I’ve been staring at my wedding photo.

What is shown:  We are standing in our finery on the Joggins Fossil Cliffs, turned sideways to the Bay of Fundy. It’s a cloudy day. The wind is blowing hard, as it always does there. (This was the first photo taken, and my hair was a mess for the rest of the day. I really did not think that through).

What is not shown: Under my feet are millions of years of plants and creatures, now extinct to this earth, trapped and fossilized in layer upon layer of stone. Stretching out behind us, hidden by the waves, are tunnels under the Bay where men like my grandfather worked in the dark and damp, chipping coal from the walls and sharing their lunches with rats.

All of that is hidden, though. An image rarely tells you what really is buried within.

Seventeen years ago, I got married just up the road from those cliffs, in the same church where generations of my ancestors were baptized, married, and eulogized. It’s in a small town — a village, really. No, not even a village anymore. It’s just a collection of houses:  some tidy, some abandoned, some falling down. When my mother and father grew up and there, it was a big town. There were many streets, a movie theatre, and shops. There were busy coal mines, and a thriving port. The train came there twice a day.

But now, many of the roads have been reclaimed into woods or fields. The train has been gone for decades, and the ships for over half a century. When the mines closed, much of the town closed with it. What is left only hints at what once was. Like one of the roses I plucked from my bridal bouquet and pressed in a book, it is dried up and sepia toned. It’s impossible to tell what colour it originally was, but a faint scent lingers. Still a flower, but no longer a flower.

We visit those cliffs, and that village, almost every time I visit my parents. Daisy and Puck like to walk along the rocky beach and search for fossils. Our dog, Pippa, likes to run in and out of the waves. We time our visits so that the tide — among the highest in the world — is out, and we can walk for hours on the flats where the Bay has pulled back its water to reveal its muddy underthings.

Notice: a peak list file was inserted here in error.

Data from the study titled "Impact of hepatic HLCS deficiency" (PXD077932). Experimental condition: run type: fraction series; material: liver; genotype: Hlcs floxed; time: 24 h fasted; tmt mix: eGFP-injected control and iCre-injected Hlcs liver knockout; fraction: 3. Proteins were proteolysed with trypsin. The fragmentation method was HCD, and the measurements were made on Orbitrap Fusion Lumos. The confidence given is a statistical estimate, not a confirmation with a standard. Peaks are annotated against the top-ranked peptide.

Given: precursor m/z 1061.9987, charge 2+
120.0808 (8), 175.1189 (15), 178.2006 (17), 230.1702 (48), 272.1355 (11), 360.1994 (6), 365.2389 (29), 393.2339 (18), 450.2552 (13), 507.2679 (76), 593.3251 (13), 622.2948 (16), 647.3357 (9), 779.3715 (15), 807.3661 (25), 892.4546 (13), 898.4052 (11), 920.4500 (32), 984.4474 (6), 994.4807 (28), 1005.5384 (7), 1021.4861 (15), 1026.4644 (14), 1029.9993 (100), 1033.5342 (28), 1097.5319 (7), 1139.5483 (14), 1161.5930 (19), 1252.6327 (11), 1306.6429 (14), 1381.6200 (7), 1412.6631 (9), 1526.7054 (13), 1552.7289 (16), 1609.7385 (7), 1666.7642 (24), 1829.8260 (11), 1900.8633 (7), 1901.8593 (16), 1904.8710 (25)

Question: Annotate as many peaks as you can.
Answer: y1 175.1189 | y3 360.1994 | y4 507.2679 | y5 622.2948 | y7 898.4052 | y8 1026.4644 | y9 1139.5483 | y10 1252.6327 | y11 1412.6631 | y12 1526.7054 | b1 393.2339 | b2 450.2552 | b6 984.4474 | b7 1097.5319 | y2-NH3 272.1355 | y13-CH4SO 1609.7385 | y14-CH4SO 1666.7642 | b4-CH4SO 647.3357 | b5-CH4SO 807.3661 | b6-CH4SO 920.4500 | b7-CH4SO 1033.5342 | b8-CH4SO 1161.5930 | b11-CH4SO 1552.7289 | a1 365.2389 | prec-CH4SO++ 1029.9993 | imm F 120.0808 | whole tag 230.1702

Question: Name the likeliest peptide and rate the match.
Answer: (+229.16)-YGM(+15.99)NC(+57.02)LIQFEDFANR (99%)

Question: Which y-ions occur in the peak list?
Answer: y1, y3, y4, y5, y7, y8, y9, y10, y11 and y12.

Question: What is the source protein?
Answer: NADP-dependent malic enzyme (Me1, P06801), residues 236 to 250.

My parents bring a picnic, and find a piece of driftwood to sit on. They used to like to walk along the beach and look for fossils and beach glass with us. Lately, though, they are content to sit near the shore and watch us walk farther and farther out. My father takes photos of us — closer, at first, and then becomingly steadily smaller specks on the horizon where sea meets mud flat. My mother frets that we’ll be caught when the tide turns. She was always the worrier.

I stand far out on the mud flats and squint back at my parents. Even from this distance, my mother’s bright red hair stands out. At 80, it is only slightly faded. Her red hair is the one constant of her physical being, the touchstone that reassures me it’s her, no matter how else her physical self changes.

My mother is becoming frail.

She was a tall, slender woman. At 5’7, she towered over her much shorter daughters (I got her Irish colouring but my father’s French stockiness, alas). Now, she is shrinking into herself, and is not much taller than me. She is slighter than ever. My father says she forgets to eat if he doesn’t eat with her, and even then, she often claims to have no appetite. Each time I see her, she is less ‘her’ than she was before. Still my mother, but flaking away, layer by layer, under the pressure of the waves of dementia.

I walk back to where they perch, holding hands on their driftwood, and sit next to my mother so that my father can go play with the dog and the kids. My mother tells me a story she’s already told me twice today, about a neighbour I don’t know. Then she tells me a story I’ve never heard, from the time when she and my dad were dating. She is back in the 1950s, reliving another picnic on this beach. Her details are rich and her words spill out easily; it’s clear she sees in her mind’s eye what it was all like. She feels the scratch of her wool dirndl skirt, and the garters digging into her thigh. She smells the sea, both now and 60 years ago.

We drive home, muddy and windblown, our pockets bulging with sea glass and fragments of fossils we found on the beach. My mother points out where things once were, in this little town that is no longer a town. I never saw the town in its heyday. She sees ghosts of things invisible to me. To her, they are as clear and real as today.

She laments that things have changed, over decades. I lament that she is changing, so rapidly. I lament that the dementia is encasing her  memories in a cliff, and that soon she’ll be invisible to all of us. I believe, though — I have to believe — that the ‘ghost of the thing’ remains. The tracks of an old road are still there, buried under a hayfield, if you look hard enough. The rotting piers still mark where the tall ships used to set sail for the West Indies. The creatures that lived millions of years ago are liberated from their cliff-tomb by the pounding waves, to tumble onto a modern beach. My mother’s red hair is still visible from across the mudflats.

Still a flower, but no longer a flower.